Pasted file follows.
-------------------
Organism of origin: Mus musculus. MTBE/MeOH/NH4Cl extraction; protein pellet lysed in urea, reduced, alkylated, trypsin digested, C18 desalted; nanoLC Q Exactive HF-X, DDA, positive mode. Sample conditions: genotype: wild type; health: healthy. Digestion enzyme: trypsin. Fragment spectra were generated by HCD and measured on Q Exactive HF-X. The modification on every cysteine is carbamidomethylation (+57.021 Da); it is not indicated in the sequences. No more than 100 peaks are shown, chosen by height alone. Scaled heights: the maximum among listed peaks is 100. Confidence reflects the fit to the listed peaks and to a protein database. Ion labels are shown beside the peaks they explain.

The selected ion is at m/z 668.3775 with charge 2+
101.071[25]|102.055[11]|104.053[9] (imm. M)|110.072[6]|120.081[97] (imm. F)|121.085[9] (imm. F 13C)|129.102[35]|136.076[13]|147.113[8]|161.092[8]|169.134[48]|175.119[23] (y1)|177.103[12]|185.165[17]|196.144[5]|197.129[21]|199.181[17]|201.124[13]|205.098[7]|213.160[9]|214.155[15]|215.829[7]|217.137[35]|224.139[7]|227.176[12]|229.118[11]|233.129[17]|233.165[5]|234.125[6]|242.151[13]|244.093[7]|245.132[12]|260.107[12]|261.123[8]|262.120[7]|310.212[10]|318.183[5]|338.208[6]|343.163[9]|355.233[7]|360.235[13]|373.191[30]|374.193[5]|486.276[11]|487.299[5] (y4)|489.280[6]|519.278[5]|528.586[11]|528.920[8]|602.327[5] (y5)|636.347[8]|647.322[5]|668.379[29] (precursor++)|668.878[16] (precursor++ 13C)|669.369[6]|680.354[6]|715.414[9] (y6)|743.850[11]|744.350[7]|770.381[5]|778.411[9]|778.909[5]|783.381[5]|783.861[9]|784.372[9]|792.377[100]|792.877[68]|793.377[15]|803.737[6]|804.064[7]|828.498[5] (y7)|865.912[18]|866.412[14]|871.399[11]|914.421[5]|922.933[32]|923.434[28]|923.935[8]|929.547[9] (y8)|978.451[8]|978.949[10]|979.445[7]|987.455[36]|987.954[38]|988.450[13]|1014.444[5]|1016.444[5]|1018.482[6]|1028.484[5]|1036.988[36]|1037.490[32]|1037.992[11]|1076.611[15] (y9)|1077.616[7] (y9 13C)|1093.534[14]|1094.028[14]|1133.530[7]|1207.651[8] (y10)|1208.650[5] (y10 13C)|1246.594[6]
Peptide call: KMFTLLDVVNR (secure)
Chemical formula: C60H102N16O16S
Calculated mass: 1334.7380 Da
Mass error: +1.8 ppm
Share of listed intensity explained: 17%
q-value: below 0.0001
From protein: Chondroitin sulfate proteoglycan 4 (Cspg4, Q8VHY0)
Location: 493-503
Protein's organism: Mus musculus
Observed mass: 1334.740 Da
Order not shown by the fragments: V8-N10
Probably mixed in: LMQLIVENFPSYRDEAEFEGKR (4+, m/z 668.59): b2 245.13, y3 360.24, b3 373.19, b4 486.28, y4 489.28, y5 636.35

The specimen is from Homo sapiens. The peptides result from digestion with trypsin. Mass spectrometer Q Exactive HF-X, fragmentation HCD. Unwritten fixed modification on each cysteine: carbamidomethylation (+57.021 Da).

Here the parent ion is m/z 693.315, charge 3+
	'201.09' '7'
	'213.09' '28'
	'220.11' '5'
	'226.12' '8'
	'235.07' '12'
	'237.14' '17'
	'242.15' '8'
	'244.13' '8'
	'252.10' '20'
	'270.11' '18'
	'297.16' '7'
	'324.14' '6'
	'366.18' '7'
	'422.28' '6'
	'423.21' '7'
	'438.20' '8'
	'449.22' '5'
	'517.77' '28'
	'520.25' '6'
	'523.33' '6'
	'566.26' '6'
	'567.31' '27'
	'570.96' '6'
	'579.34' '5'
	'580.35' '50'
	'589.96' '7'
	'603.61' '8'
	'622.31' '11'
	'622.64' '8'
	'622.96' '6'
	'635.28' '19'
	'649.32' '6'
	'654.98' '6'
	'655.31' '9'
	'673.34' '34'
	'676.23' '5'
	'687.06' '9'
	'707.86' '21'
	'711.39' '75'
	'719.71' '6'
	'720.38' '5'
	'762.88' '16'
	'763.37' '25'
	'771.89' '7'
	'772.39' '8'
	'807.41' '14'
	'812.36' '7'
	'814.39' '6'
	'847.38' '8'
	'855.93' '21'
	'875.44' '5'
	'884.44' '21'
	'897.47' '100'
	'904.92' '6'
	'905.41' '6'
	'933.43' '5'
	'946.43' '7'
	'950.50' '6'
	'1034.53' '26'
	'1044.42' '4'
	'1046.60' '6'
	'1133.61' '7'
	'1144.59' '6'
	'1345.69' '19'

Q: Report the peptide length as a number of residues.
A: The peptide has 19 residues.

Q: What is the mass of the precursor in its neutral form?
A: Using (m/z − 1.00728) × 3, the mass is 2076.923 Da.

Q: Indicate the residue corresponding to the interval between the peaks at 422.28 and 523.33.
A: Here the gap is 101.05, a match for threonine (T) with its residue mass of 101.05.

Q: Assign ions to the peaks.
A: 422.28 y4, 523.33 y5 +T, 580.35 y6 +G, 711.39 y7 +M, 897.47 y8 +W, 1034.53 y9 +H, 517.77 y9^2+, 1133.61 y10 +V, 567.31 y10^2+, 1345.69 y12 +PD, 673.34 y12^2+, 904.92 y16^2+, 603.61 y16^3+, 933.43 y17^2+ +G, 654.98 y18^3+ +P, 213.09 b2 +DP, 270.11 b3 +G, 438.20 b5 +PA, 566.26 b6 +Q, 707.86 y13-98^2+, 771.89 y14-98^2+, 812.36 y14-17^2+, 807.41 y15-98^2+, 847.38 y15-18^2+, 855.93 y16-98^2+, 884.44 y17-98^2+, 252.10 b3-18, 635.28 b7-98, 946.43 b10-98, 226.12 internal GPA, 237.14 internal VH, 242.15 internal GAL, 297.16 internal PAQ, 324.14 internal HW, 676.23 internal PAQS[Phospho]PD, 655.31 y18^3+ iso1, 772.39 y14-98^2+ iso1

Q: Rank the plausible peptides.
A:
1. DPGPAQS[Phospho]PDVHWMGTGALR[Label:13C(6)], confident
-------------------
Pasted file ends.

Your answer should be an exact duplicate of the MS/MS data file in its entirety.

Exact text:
Organism of origin: Mus musculus. MTBE/MeOH/NH4Cl extraction; protein pellet lysed in urea, reduced, alkylated, trypsin digested, C18 desalted; nanoLC Q Exactive HF-X, DDA, positive mode. Sample conditions: genotype: wild type; health: healthy. Digestion enzyme: trypsin. Fragment spectra were generated by HCD and measured on Q Exactive HF-X. The modification on every cysteine is carbamidomethylation (+57.021 Da); it is not indicated in the sequences. No more than 100 peaks are shown, chosen by height alone. Scaled heights: the maximum among listed peaks is 100. Confidence reflects the fit to the listed peaks and to a protein database. Ion labels are shown beside the peaks they explain.

The selected ion is at m/z 668.3775 with charge 2+
101.071[25]|102.055[11]|104.053[9] (imm. M)|110.072[6]|120.081[97] (imm. F)|121.085[9] (imm. F 13C)|129.102[35]|136.076[13]|147.113[8]|161.092[8]|169.134[48]|175.119[23] (y1)|177.103[12]|185.165[17]|196.144[5]|197.129[21]|199.181[17]|201.124[13]|205.098[7]|213.160[9]|214.155[15]|215.829[7]|217.137[35]|224.139[7]|227.176[12]|229.118[11]|233.129[17]|233.165[5]|234.125[6]|242.151[13]|244.093[7]|245.132[12]|260.107[12]|261.123[8]|262.120[7]|310.212[10]|318.183[5]|338.208[6]|343.163[9]|355.233[7]|360.235[13]|373.191[30]|374.193[5]|486.276[11]|487.299[5] (y4)|489.280[6]|519.278[5]|528.586[11]|528.920[8]|602.327[5] (y5)|636.347[8]|647.322[5]|668.379[29] (precursor++)|668.878[16] (precursor++ 13C)|669.369[6]|680.354[6]|715.414[9] (y6)|743.850[11]|744.350[7]|770.381[5]|778.411[9]|778.909[5]|783.381[5]|783.861[9]|784.372[9]|792.377[100]|792.877[68]|793.377[15]|803.737[6]|804.064[7]|828.498[5] (y7)|865.912[18]|866.412[14]|871.399[11]|914.421[5]|922.933[32]|923.434[28]|923.935[8]|929.547[9] (y8)|978.451[8]|978.949[10]|979.445[7]|987.455[36]|987.954[38]|988.450[13]|1014.444[5]|1016.444[5]|1018.482[6]|1028.484[5]|1036.988[36]|1037.490[32]|1037.992[11]|1076.611[15] (y9)|1077.616[7] (y9 13C)|1093.534[14]|1094.028[14]|1133.530[7]|1207.651[8] (y10)|1208.650[5] (y10 13C)|1246.594[6]
Peptide call: KMFTLLDVVNR (secure)
Chemical formula: C60H102N16O16S
Calculated mass: 1334.7380 Da
Mass error: +1.8 ppm
Share of listed intensity explained: 17%
q-value: below 0.0001
From protein: Chondroitin sulfate proteoglycan 4 (Cspg4, Q8VHY0)
Location: 493-503
Protein's organism: Mus musculus
Observed mass: 1334.740 Da
Order not shown by the fragments: V8-N10
Probably mixed in: LMQLIVENFPSYRDEAEFEGKR (4+, m/z 668.59): b2 245.13, y3 360.24, b3 373.19, b4 486.28, y4 489.28, y5 636.35

The specimen is from Homo sapiens. The peptides result from digestion with trypsin. Mass spectrometer Q Exactive HF-X, fragmentation HCD. Unwritten fixed modification on each cysteine: carbamidomethylation (+57.021 Da).

Here the parent ion is m/z 693.315, charge 3+
	'201.09' '7'
	'213.09' '28'
	'220.11' '5'
	'226.12' '8'
	'235.07' '12'
	'237.14' '17'
	'242.15' '8'
	'244.13' '8'
	'252.10' '20'
	'270.11' '18'
	'297.16' '7'
	'324.14' '6'
	'366.18' '7'
	'422.28' '6'
	'423.21' '7'
	'438.20' '8'
	'449.22' '5'
	'517.77' '28'
	'520.25' '6'
	'523.33' '6'
	'566.26' '6'
	'567.31' '27'
	'570.96' '6'
	'579.34' '5'
	'580.35' '50'
	'589.96' '7'
	'603.61' '8'
	'622.31' '11'
	'622.64' '8'
	'622.96' '6'
	'635.28' '19'
	'649.32' '6'
	'654.98' '6'
	'655.31' '9'
	'673.34' '34'
	'676.23' '5'
	'687.06' '9'
	'707.86' '21'
	'711.39' '75'
	'719.71' '6'
	'720.38' '5'
	'762.88' '16'
	'763.37' '25'
	'771.89' '7'
	'772.39' '8'
	'807.41' '14'
	'812.36' '7'
	'814.39' '6'
	'847.38' '8'
	'855.93' '21'
	'875.44' '5'
	'884.44' '21'
	'897.47' '100'
	'904.92' '6'
	'905.41' '6'
	'933.43' '5'
	'946.43' '7'
	'950.50' '6'
	'1034.53' '26'
	'1044.42' '4'
	'1046.60' '6'
	'1133.61' '7'
	'1144.59' '6'
	'1345.69' '19'

Q: Report the peptide length as a number of residues.
A: The peptide has 19 residues.

Q: What is the mass of the precursor in its neutral form?
A: Using (m/z − 1.00728) × 3, the mass is 2076.923 Da.

Q: Indicate the residue corresponding to the interval between the peaks at 422.28 and 523.33.
A: Here the gap is 101.05, a match for threonine (T) with its residue mass of 101.05.

Q: Assign ions to the peaks.
A: 422.28 y4, 523.33 y5 +T, 580.35 y6 +G, 711.39 y7 +M, 897.47 y8 +W, 1034.53 y9 +H, 517.77 y9^2+, 1133.61 y10 +V, 567.31 y10^2+, 1345.69 y12 +PD, 673.34 y12^2+, 904.92 y16^2+, 603.61 y16^3+, 933.43 y17^2+ +G, 654.98 y18^3+ +P, 213.09 b2 +DP, 270.11 b3 +G, 438.20 b5 +PA, 566.26 b6 +Q, 707.86 y13-98^2+, 771.89 y14-98^2+, 812.36 y14-17^2+, 807.41 y15-98^2+, 847.38 y15-18^2+, 855.93 y16-98^2+, 884.44 y17-98^2+, 252.10 b3-18, 635.28 b7-98, 946.43 b10-98, 226.12 internal GPA, 237.14 internal VH, 242.15 internal GAL, 297.16 internal PAQ, 324.14 internal HW, 676.23 internal PAQS[Phospho]PD, 655.31 y18^3+ iso1, 772.39 y14-98^2+ iso1

Q: Rank the plausible peptides.
A:
1. DPGPAQS[Phospho]PDVHWMGTGALR[Label:13C(6)], confident